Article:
Saturday, August 14, 2004

We're Just Wondering . . .

On the surface, Mark Hyman’s latest collection of "short takes" appears typically banal and free of anything of consequence (the latest Kerry “scandal”: a press pass issued for a Detroit event featured an image of a prototype automobile manufactured by Rolls Royce).

But then there’s this little gem:

Did you know there will no longer be a majority religious denomination in America? According to the National Opinion Research Center, Protestants will fall below 50% as early as this year for the first time since the colonial era. The decline is attributed to the rise in people claiming no religious practice and an increase in Islam, Buddhism and other Eastern faiths.

At first blush, this is simply a statement of a marginally interesting fact. But facts are rarely what they seem in the world of “The Point,” and there’s an underlying ugliness lurking here.

Imagine a neighbor approaching you and saying, “Hey, there’s a new family moving into the old Richardson place on the corner. Just saw the U-Haul pull in this morning. Did you know they were a black family?”

Again, if you parse this sentence word by word, this seems innocent enough: simply the sharing of information. The choice to insert an otherwise irrelevant fact into the conversation, however, carries a clear message. Translated, it would be something like: “Listen: I didn’t pay through the nose for my house to live next to people like that. Things are changing, and not for the better. No sir, I’m not happy about this—not one little bit!“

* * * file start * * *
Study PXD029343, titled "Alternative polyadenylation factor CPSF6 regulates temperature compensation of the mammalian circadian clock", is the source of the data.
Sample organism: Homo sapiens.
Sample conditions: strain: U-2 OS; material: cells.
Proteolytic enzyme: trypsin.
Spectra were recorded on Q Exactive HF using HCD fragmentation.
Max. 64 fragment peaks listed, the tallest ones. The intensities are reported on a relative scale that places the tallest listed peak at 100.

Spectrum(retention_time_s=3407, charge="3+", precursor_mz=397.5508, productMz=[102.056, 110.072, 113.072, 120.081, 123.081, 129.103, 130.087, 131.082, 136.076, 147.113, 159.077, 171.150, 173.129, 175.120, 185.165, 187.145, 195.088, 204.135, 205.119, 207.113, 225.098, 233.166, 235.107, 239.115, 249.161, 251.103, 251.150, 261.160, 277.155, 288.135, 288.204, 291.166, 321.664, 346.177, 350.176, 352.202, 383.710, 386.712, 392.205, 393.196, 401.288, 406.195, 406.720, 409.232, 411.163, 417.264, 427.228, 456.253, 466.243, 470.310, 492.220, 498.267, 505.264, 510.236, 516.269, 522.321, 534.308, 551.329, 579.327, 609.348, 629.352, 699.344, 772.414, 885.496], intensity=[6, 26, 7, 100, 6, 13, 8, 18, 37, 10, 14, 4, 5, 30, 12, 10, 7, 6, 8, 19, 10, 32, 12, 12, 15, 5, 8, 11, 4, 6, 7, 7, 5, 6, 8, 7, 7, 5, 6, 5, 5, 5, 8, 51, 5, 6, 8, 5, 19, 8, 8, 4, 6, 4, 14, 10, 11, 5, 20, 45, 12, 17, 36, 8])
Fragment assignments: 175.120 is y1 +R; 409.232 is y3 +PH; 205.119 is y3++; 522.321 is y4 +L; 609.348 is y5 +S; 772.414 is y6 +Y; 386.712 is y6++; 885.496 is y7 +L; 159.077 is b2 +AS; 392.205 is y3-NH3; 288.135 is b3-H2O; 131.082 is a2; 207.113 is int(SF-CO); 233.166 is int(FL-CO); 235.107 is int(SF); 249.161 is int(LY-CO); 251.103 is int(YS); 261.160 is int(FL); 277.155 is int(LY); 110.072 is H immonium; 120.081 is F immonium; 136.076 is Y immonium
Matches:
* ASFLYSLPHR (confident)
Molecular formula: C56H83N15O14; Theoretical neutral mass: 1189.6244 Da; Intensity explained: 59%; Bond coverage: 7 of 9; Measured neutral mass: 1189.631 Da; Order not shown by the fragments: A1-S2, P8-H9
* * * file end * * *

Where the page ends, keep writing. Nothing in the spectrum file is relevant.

“Hey, friend: I don’t know for sure how you feel about this, so I’m trying to be as delicate as I can, but if you don’t like the idea of living next to a bunch of . . . well . . .those people, you can talk freely to me about it. I’m on your side. I won’t turn you in to the P.C. police.”

Both Hyman and the hypothetical bigoted neighbor cover themselves with plausible deniability. Challenge them to explain the meaning behind what they said, and they’ll respond, “Whoa! Hang on there—you’ve got me all wrong! I was just pointing out a fact, nothing more. Heck, some of my best friends are (black, Hindi, Catholic, etc.).”

But their message and intentions are clear enough. They’re speaking in a code, feeling us out to see if we feel the same way they do and, if so, to commiserate with us on this clear sign of our collective slide toward Gomorrah.

The NORC is in the business of gathering information such as this, and there' s no reason to see their reporting of this fact as having an underlying message anymore than there is to see unspoken racism in a Census Bureau chart that documented more African Americans moving to the suburbs. In both cases, it's the speaker and the context (or lack thereof) that's crucial: "Say, did you happen to notice . . ."

And if there’s any doubt about the “us/them” aspect of Hyman’s comment, note the telling bit of historical ignorance: Hyman claims that Protestants have been in the majority since “colonial times.” While the mental picture of millions of Native Americans getting gussied up in their Sunday best in teepees, wigwams, and pueblos across North America to go to hear some preachin’ is vaguely amusing, we doubt it’s historically accurate. Did the issue of Native Americans not occur to Hyman, or did he consciously decide to ignore it? Perhaps, in Hyman’s world, this is a distinction without a difference.

We’re just wondering.

And that’s "The Counterpoint."


At 12:40 AM, Anonymous Anonymous said...

I would also venture to guess that the largest group is Catholic latinos. If so, his last statement is quite misleading.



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